The recent SEPTA fantrip on the Media trolley line, which used an LRV with a red overwrap paying tribute to the Philadelphia and West Chester cars that began service there 100 years ago, got us to thinking about how trolley service got started in this area. Today’s Media and Sharon Hill lines are the last remnants of a much larger system that began with a line to West Chester and also included a shorter branch to Ardmore.
When the Red Arrow trolley line to West Chester (PA) was cut back in 1954, it was to some degree a victim of its own success. Along with West Chester Pike, which it ran along, the trolley helped the entire region grow and become prosperous starting in the 1890s.
West Chester Pike itself began life in 1848, as an improved road connecting the western edge of Philadelphia and West Chester, a distance of about 20 miles. This was a commercial venture, a toll road; the “pike” being a board used as a gate to prevent travelers from passing through without paying a toll. Upon being paid, the gatekeeper would “turn the pike,” to let you through, thus inspiring the word turnpike, still in common use in the Eastern US.
Before the West Chester line was electrified in the 1890s, rail service had begun as early as 1859 with horsecars, replaced in 1865 by steam “dummies.” (A steam dummy is a diminutive steam engine, often disguised or modified in such a way as to try not to scare horses.) Until electric streetcars became practical in the 1880s, however, these lines were not particularly successful.
A. Merritt Taylor took control of the Philadelphia and West Chester in 1899, and three generations of the Taylor family ran the trolleys right up until 1970, a long time after private operators had stopped making a profit in other parts of the country. By then, the operation had been reorganized under the name Philadelphia Suburban Transportation Co., which was commonly known under the brand name of “Red Arrow.” These same lines are operated today by SEPTA under public ownership. Red Arrow also included the Norristown High-Speed Line. (To read an obituary of Merritt H. Taylor Jr., click here.)
The Taylors believed in electric rail transit, and were able to keep them profitable far longer than many of their contemporaries. A. Merritt Taylor expanded trolley service with the Ardmore branch in 1902, followed by Media in 1913 and finally Sharon Hill four years later. Today’s Media and Sharon Hill routes are thought of as “light rail” but they have many of the characteristics of classic interurbans, being a mixture of private right-of-way, street running, double track, single track, and even some side of the road trackage.
Much of the West Chester line was single track with passing sidings, especially the outer portion. As the area continued to grow rapidly in the postwar era, the need to widen West Chester Pike became evident. Starting in 1948, Red Arrow was under a lot of pressure to either make a major investment in relocating and double-tracking the West Chester line, or let the highway take the space occupied by the trolley.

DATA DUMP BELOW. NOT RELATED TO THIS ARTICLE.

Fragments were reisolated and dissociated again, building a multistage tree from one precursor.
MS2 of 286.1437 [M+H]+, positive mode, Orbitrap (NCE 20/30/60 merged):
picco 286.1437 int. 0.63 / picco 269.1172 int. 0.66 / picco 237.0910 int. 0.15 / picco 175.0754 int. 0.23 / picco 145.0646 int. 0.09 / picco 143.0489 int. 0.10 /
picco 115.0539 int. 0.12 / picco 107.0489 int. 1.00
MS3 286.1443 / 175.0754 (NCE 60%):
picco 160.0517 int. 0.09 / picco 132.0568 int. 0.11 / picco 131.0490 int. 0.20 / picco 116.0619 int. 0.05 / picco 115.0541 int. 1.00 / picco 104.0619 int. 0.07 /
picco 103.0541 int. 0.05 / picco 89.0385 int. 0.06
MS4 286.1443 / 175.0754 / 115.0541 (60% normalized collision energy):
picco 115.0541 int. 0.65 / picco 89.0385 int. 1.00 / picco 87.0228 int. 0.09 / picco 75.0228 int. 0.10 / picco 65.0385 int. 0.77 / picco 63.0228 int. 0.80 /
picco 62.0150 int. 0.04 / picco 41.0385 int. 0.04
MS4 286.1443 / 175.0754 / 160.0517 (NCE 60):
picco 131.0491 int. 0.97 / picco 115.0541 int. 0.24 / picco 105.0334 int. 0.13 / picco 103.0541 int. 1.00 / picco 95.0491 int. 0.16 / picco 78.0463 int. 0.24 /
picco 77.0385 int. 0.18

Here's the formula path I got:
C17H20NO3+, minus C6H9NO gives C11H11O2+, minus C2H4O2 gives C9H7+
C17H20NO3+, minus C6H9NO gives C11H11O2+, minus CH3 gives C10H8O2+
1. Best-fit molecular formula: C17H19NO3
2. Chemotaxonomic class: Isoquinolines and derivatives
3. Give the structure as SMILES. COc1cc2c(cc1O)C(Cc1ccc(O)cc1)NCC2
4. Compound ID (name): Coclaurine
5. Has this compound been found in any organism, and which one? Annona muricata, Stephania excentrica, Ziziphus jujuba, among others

Although Red Arrow was profitable, the funds were not available to do this, and therefore most of the line was run with buses starting in 1954. Some trolley service continued to the Westgate Hills shopping center until 1958.
Railcar availability also factored into some abandonments. It is said that the Taylors could have kept the short Ardmore branch in 1966 if they could have found two more suitable cars. The two surviving former Illinois Terminal double-end PCC cars were considered, but did not have doors on both sides, a Red Arrow requirement. So the last Ardmore trolley ran on December 30, 1966.
The Ardmore branch had a section of private right-of-way, which became part of a busway, an early example of today’s “bus rapid transit” perhaps.
Cutting back the West Chester and Ardmore lines made the Red Arrow depot at Llanerch somewhat superfluous, and it was demolished in 1971. SEPTA consolidated operations of the Media and Sharon Hill lines at 69th Street Terminal, where they remain today.
At a time when cities across the nation are either building new light rail lines, or contemplating them, it’s interesting to speculate what might have been, if we could have just kept some of what we once had- and what we one had included the historic trolley between Philadelphia and West Chester. It’s a shame that, having helped build up the area, the West Chester trolley is no longer around to continue to build on that success.
PS- If you would like to read CERA Bulletin 88, which features the Red Arrow trolley lines, click here. However, keep in mind that this is a 10mb file in .PDF format.